How Unconditional Love Helps Kids with Setbacks

A teenage girl gets a warm hug from her mom.
(Image credit: David Pereiras/

Teens who spend some time thinking about situations in which their peers thought well of them, no matter what they did, may have an easier time coping with setbacks, new findings show.

Adolescents in the study who wrote an essay about a time when they felt "unconditional regard" from their peers had fewer negative feelings about themselves after getting a bad report card than kids who wrote about a time when they felt their peers' regard was "conditional," the researchers found.

"We studied this in early adolescence—a time when negative self-feelings peak, and when children often experience conditional regard from peers," said Eddie Brummelman, who was a Ph.D. candidate in developmental psychology at Utrecht University in the Netherlands when he helped conduct the study. "Although we did not study the actual provision of unconditional regard, our findings do suggest that helping children feel accepted and valued without conditions (for example, by reminding them of unconditionally accepting others) might help them buffer their negative self-feelings."

"Unconditional regard" is similar to the more-familiar "unconditional love," and it means that others accept and value you without reservations or conditions. "Conditional regard refers to others making their regard conditional upon the participant's actions, performances or abilities," Brummelman said.

"Sometimes, even well-intended socialization messages can convey a sense of conditional regard, such as when people are warmer, more affectionate towards the child when he or she does well in school compared to when he or she doesn't do so well," said Brummelman, who is now a postdoc at the University of Amsterdam, Research Institute of Child Development and Education. [10 Scientific Tips for Raising Happy Kids]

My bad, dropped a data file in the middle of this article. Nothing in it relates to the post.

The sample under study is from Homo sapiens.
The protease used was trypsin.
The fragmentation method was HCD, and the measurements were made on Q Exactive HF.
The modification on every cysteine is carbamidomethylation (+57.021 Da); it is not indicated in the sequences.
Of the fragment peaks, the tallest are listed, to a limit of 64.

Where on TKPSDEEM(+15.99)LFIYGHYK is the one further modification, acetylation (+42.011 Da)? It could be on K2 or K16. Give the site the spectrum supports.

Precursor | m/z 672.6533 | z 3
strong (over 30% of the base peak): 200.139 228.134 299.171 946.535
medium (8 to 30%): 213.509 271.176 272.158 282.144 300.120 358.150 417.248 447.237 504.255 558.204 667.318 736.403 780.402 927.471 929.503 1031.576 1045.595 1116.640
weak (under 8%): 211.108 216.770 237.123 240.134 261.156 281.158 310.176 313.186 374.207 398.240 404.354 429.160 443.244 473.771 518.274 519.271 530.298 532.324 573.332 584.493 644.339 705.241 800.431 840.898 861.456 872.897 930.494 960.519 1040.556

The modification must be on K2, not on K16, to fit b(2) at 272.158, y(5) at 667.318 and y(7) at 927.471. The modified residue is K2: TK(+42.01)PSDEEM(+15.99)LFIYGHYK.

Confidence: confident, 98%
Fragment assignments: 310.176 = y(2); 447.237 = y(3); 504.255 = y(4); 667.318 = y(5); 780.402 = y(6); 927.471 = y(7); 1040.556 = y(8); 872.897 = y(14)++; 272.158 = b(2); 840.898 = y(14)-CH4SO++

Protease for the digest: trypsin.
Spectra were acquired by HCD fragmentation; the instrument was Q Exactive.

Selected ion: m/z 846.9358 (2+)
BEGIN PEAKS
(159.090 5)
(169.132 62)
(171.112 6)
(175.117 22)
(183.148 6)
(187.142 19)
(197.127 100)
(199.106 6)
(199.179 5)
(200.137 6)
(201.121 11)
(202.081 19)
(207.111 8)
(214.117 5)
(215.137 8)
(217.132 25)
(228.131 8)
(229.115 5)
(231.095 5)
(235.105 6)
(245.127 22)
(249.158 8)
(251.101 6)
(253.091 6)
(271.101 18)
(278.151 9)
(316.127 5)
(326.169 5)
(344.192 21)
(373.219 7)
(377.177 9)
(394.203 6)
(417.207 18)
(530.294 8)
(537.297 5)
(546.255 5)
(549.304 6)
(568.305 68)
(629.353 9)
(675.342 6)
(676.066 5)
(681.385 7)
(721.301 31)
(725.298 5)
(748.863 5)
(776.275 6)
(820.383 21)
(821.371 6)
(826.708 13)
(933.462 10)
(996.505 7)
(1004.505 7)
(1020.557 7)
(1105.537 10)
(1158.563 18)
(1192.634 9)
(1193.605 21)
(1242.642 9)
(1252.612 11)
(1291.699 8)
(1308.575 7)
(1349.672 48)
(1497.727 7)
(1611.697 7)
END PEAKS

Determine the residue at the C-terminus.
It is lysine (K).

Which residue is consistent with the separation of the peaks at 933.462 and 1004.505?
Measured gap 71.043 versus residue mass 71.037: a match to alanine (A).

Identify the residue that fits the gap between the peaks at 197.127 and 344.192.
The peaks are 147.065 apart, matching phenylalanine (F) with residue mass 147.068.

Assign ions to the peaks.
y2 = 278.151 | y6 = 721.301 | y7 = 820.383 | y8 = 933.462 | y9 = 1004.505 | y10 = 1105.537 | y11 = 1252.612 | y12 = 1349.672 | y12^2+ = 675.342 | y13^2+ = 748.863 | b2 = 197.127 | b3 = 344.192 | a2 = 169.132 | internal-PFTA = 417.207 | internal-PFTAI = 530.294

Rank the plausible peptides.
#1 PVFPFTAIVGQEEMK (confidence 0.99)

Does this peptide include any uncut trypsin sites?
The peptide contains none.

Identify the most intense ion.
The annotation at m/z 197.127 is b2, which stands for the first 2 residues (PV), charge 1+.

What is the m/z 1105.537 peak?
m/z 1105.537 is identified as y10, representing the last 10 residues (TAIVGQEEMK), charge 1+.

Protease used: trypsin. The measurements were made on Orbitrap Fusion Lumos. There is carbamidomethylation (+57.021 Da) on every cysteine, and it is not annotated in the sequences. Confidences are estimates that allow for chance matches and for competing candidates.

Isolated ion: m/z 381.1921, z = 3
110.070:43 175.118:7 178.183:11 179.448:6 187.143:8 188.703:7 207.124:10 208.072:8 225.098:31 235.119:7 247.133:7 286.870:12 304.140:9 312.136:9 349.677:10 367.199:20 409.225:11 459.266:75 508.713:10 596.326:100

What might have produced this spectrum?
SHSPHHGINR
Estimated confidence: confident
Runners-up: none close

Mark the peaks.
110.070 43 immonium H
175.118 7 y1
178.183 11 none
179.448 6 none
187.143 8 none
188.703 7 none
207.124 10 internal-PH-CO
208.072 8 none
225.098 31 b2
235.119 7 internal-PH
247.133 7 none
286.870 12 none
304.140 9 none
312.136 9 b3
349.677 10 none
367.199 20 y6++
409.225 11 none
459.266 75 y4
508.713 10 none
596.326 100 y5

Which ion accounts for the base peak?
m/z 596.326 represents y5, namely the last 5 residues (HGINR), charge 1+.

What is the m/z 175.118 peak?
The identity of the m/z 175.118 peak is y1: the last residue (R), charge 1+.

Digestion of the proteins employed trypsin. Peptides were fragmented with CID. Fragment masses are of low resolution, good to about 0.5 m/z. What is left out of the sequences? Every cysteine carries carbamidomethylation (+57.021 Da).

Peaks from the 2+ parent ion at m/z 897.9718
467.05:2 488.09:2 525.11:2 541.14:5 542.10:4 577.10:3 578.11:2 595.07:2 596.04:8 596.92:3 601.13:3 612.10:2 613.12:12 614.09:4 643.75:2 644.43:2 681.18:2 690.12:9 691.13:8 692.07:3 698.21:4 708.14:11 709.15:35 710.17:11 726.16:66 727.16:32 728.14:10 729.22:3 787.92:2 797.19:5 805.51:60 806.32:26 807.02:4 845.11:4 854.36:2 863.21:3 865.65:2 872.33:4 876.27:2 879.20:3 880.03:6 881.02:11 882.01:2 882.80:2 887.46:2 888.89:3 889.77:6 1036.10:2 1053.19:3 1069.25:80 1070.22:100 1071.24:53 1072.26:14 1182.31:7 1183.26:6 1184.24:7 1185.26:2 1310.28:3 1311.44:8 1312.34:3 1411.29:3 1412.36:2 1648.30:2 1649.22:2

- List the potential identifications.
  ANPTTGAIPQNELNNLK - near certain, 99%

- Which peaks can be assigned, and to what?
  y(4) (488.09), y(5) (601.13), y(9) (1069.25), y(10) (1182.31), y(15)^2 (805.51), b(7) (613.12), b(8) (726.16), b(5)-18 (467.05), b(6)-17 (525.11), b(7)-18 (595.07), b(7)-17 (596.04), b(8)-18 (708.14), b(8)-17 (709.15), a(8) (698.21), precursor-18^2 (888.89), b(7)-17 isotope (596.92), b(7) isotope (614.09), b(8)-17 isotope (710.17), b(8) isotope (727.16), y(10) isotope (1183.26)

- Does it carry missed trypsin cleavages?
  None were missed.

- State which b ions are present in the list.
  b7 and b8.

Feeling negative about oneself in adolescence is not only painful, but can also put a person at risk of psychological problems such as depression and anxiety, Brummelman and his colleagues wrote in their study, published today (Nov. 3) in the journal Pediatrics.

The researchers hypothesized that kids' feelings of shame, insecurity and powerlessness upon receiving a bad grade might be lessened if they had previously spent time thinking about times in their lives when they'd experienced unconditional regard. To investigate, the researchers recruited 247 children between ages 11 and 15 and randomly assigned them to write for 15 minutes about either experiences of unconditional regard, conditional regard, or other social experiences.

For example, one 14-year-old girl wrote about a time when she'd been working with a friend and made a lot of mistakes, but the friend still valued her. Another 14-year-old girl wrote about a time when she'd made mistakes during a handball match, and her teammates "looked away from me and started ignoring me."

Three weeks later, the study participants received their first report card of the year. Later that night, they filled out an online questionnaire about how they felt about their grades.

As the researchers had expected, among the adolescents whose grades were poor, those who'd written about their experiences of unconditional regard felt less negative about themselves than those who'd written about conditional regard, and those who had written about other experiences. But there was no difference among the three groups in their levels of negative feelings toward other people, the researchers noted.

"One question that sometimes comes up is, how can the unconditional-regard exercise exert its sustained effects," Brummelman told Live Science. "It doesn't seem likely that the exercise simply remains accessible in children's minds over long periods."

More likely, [it] is that the exercise creates a self-sustaining process: When children feel unconditionally accepted by others, they may express more welcoming social behavior, thereby eliciting more acceptance from others," he said.

Follow Live Science @livescienceFacebook & Google+. Originally published on Live Science.

Contributing Writer